By Scott Ehaney
Perlick Corp.
Milwaukee, WI

I have a question concerning the proper evacuation of a refrigeration system before charging. We are an OEM of commercial bar equipment using R-134a compressors ranging from 1/4 to 1 horsepower.

We are trying to define our refrigeration process. Currently we pre-evacuate for 15 minutes to about 500 microns. Then each system is hooked up to a Galileo charge board until it is pulled to 30 microns before charging.

I know some manufacturers only pull the system down to 200 microns before charging.

My questions:

  • Is the process overkill?

  • Do we gain anything by going from 200 to 30 microns?

  • Are there inherent problems from going below 200 microns (such as moisture in the system freezing before boiling off)?

  • What is typical in the industry?

    From Dan Kramer
    Patent Attorney and Specialist Grade Member of RSES

    Evacuation has a two-fold purpose. The first is to remove any residual moisture. The second is to remove air and other non-condensibles.

    Liquid water at 32 degrees F exerts a vapor pressure of about 4,600 microns (0.089 PSIA). Therefore, so long as your system is at room temperature and it can maintain a pressure of less than about 1,000 microns with the pump off, you can be quite sure there is no liquid water present.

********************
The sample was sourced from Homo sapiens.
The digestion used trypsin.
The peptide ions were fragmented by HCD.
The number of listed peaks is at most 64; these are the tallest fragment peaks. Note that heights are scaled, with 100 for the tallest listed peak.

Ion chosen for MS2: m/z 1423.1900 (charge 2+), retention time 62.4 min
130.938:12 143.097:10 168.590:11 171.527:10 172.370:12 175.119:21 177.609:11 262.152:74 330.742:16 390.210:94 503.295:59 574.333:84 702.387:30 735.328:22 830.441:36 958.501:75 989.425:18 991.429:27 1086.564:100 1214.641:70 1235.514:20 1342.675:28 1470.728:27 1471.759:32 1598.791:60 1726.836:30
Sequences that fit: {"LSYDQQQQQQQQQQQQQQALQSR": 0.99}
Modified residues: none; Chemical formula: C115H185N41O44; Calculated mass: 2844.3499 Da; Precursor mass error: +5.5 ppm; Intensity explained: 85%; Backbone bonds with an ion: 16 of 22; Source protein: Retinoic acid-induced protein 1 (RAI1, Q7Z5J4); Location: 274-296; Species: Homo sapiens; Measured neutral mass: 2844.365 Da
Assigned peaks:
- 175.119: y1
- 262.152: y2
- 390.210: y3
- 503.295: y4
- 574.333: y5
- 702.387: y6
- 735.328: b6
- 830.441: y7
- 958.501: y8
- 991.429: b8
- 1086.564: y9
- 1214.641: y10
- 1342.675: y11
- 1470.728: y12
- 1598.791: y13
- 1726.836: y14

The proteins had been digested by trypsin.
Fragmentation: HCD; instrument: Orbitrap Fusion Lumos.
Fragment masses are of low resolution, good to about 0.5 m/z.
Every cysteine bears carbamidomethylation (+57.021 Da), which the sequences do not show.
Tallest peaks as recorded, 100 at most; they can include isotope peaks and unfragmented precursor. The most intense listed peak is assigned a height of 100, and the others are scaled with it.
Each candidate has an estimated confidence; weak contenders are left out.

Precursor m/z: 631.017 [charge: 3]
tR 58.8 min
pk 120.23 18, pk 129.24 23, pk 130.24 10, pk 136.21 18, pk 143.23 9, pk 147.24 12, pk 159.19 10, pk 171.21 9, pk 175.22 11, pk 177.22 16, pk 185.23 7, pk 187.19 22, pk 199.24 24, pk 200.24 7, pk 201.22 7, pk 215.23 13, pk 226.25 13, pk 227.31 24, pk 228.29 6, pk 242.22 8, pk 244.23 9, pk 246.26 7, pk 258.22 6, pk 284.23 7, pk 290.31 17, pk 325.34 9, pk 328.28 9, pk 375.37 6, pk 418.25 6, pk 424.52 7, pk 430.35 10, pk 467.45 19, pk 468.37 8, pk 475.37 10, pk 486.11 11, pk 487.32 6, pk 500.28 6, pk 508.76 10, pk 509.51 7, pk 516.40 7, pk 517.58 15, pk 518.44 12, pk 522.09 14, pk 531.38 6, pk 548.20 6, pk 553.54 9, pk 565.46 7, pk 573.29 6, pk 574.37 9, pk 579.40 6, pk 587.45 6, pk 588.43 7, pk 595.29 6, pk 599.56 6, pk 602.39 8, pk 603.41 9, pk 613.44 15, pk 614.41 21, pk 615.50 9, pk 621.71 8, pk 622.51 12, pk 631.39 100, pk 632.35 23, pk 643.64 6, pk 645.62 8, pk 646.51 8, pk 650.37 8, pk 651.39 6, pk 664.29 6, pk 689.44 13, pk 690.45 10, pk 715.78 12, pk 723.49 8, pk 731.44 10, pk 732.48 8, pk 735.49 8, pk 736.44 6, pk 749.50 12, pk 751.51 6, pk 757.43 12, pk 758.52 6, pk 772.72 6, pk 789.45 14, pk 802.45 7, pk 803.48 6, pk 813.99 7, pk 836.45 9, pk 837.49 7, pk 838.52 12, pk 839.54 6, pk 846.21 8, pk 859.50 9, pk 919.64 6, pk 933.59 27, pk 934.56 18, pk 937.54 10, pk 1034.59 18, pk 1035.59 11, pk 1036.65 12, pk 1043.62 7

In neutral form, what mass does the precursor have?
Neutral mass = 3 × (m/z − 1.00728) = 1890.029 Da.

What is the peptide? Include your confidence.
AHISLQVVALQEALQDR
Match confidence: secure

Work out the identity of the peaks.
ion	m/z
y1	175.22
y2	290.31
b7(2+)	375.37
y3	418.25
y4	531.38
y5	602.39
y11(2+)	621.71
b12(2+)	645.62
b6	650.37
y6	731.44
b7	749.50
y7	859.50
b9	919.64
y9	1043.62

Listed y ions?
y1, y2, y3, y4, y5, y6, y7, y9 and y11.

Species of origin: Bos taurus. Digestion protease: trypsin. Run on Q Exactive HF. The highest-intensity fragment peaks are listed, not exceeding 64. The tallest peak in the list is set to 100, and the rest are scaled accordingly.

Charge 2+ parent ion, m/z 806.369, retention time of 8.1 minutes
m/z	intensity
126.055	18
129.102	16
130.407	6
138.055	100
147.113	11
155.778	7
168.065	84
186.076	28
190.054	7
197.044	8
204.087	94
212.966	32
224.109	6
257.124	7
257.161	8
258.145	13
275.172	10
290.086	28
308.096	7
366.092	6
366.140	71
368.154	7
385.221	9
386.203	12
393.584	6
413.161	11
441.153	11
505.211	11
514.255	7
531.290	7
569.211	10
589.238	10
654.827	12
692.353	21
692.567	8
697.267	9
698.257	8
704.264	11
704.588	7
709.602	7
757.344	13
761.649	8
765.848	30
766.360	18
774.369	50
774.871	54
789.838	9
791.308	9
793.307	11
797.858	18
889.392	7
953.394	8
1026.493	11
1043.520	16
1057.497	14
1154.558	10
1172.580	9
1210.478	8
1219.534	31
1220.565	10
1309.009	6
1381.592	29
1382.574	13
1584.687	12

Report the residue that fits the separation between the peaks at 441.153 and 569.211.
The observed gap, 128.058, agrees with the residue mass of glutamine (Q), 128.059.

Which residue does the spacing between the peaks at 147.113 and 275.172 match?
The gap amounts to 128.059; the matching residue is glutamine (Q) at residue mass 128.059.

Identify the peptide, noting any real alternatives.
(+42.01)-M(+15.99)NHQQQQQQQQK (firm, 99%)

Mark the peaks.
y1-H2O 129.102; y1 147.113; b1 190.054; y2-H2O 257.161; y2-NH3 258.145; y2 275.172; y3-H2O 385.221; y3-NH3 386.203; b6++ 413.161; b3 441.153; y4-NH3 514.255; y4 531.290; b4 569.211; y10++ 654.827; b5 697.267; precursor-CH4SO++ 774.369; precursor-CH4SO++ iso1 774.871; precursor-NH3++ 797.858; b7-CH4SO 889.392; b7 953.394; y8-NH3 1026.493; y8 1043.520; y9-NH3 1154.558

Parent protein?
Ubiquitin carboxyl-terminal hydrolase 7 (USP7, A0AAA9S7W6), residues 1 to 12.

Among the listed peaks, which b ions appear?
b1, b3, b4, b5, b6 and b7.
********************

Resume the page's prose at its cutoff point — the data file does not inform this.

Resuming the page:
While it is true that water can be frozen simply by reducing the pressure over it, so long as the system is kept warm during evacuation, such freezing is unlikely. Maintaining a warm system at a very low pressure for a reasonable time period, such as 15 minutes, helps the water and air dissolved in the oil and adsorbed in the drier and on the interior metal surfaces to be desorbed and removed.

    The mass of air and remaining water vapor will be directly proportional to the pressure in the system before charging. With the system pressure at 1,000 microns at charging, the mass of remaining gases will be 1/760 of the original mass of gases residing within the system. Naturally, the lower the ultimate pressure before charging, the less will be the mass of gases remaining.

    With the old refrigerants and mineral oil, I would have said about 400 or 500 microns would have been satisfactory. However, because of the greater apparent reactivity of the new lubricants, I would say the lower the final pressure, the better.

    Defrost System

    By Charles Lewis
    Glen Head, NY